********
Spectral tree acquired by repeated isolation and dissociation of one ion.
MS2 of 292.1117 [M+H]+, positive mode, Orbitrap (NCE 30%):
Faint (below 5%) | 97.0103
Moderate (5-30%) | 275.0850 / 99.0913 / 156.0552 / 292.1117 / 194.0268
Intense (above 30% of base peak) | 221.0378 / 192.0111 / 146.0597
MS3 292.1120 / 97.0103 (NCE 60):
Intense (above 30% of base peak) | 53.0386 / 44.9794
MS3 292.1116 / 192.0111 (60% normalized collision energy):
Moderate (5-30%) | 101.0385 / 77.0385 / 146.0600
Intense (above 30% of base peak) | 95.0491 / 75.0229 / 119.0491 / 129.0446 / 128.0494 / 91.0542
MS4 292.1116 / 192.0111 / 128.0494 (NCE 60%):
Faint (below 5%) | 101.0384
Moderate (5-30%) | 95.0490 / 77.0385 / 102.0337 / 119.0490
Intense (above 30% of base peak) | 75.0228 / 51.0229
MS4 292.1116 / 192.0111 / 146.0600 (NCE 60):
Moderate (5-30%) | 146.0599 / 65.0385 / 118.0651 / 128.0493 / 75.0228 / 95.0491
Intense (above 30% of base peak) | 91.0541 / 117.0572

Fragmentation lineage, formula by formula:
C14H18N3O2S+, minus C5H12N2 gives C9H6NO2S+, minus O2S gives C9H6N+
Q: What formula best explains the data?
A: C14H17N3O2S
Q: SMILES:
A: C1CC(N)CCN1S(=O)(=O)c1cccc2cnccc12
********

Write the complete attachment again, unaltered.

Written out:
Spectral tree acquired by repeated isolation and dissociation of one ion.
MS2 of 292.1117 [M+H]+, positive mode, Orbitrap (NCE 30%):
Faint (below 5%) | 97.0103
Moderate (5-30%) | 275.0850 / 99.0913 / 156.0552 / 292.1117 / 194.0268
Intense (above 30% of base peak) | 221.0378 / 192.0111 / 146.0597
MS3 292.1120 / 97.0103 (NCE 60):
Intense (above 30% of base peak) | 53.0386 / 44.9794
MS3 292.1116 / 192.0111 (60% normalized collision energy):
Moderate (5-30%) | 101.0385 / 77.0385 / 146.0600
Intense (above 30% of base peak) | 95.0491 / 75.0229 / 119.0491 / 129.0446 / 128.0494 / 91.0542
MS4 292.1116 / 192.0111 / 128.0494 (NCE 60%):
Faint (below 5%) | 101.0384
Moderate (5-30%) | 95.0490 / 77.0385 / 102.0337 / 119.0490
Intense (above 30% of base peak) | 75.0228 / 51.0229
MS4 292.1116 / 192.0111 / 146.0600 (NCE 60):
Moderate (5-30%) | 146.0599 / 65.0385 / 118.0651 / 128.0493 / 75.0228 / 95.0491
Intense (above 30% of base peak) | 91.0541 / 117.0572

Fragmentation lineage, formula by formula:
C14H18N3O2S+, minus C5H12N2 gives C9H6NO2S+, minus O2S gives C9H6N+
Q: What formula best explains the data?
A: C14H17N3O2S
Q: SMILES:
A: C1CC(N)CCN1S(=O)(=O)c1cccc2cnccc12